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According to the 2016 Canadian Blood Services annual report, only around four per cent of the country’s eligible population gives blood. [Photo © Hope Berk]

Life after death: How tragedies increase blood donations

Pam Medjesi cuddled up on her couch watching television alongside her husband. Her thumb idly scrolled through social media as she split her attention between the two screens. That Jan. 11 was just an ordinary, comfortable Friday afternoon.

That same afternoon, an OC Transpo bus on route to Kanata collided with a shelter at Westboro station, killing three and injuring 23 people.

When Medjesi saw the shocking news on Twitter, she felt helpless. She needed to do something, she said.

“Sort of feeling that post-accident guilt, survivor’s guilt if you will, on a very small scale,” Medjesi said.

For Medjesi, making an appointment to donate blood just made sense.

“I couldn’t come up with a reason not to except for fear, and that finally wasn’t good enough anymore.”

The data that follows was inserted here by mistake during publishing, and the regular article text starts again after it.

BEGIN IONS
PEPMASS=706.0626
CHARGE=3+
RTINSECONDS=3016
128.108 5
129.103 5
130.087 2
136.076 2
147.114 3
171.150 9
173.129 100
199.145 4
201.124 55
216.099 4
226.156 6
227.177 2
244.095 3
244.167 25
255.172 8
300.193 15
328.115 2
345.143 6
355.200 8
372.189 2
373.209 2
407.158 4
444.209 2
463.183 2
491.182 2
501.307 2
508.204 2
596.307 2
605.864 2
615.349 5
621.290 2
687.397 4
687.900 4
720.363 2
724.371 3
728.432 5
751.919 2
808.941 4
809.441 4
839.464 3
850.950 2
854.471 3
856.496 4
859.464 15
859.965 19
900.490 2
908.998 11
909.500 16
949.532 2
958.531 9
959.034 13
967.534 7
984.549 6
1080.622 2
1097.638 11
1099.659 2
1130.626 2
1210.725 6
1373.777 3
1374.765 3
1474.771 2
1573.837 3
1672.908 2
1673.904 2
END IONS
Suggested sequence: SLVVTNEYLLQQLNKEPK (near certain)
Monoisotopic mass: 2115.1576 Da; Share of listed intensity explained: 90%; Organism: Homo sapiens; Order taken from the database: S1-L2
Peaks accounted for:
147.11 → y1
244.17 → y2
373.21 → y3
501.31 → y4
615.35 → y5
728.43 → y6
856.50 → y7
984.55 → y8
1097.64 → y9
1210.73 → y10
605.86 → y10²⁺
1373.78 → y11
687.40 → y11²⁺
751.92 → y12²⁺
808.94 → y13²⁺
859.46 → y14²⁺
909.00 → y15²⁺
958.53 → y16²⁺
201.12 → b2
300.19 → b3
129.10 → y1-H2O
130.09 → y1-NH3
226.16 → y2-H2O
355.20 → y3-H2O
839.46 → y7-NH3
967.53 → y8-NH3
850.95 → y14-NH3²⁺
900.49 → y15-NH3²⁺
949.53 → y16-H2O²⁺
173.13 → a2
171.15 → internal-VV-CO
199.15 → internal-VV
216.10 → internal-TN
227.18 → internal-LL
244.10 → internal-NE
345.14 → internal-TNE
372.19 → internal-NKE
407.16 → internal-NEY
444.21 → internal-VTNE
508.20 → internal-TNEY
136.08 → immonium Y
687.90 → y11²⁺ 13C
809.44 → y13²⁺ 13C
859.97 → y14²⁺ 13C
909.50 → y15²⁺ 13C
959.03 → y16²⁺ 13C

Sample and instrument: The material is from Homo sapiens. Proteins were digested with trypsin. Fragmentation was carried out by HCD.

From the Las Vegas shooting in 2017, to the Humboldt Broncos bus crash, to the Westboro crash, community tragedies are often the catalyst that drives hesitant first-time donors, like Medjesi, into blood donation clinics.

In Canada, this motivation may be desperately needed. Canadian Blood Services, a not-for-profit that provides blood, plasma among other lifesaving materials, says 52 per cent of people say they or a family member have needed blood or blood products in their lifetime, yet its 2016 annual report said less than four per cent of the eligible Canadian population donates blood.

While Canadian Blood Services are grateful for the surge in donations following a tragedy, what they really want to see is those people turning their moment of generosity into a lifelong practice.

Glenna Gosewich, Ottawa territory manager of donor recruitment at Canadian Blood Services, said 100,000 new donors are needed in Canada every year to meet blood supply demand. Finding these donors, though, can be challenging.

“We obviously don’t want a tragedy like that to take place, but it does help us find new donors,” said Gosewich.

While some days Ottawa blood donor clinics may reach 80 per cent or more of their collection targets, Gosewich said they reached 100 per cent or more in the days following the crash.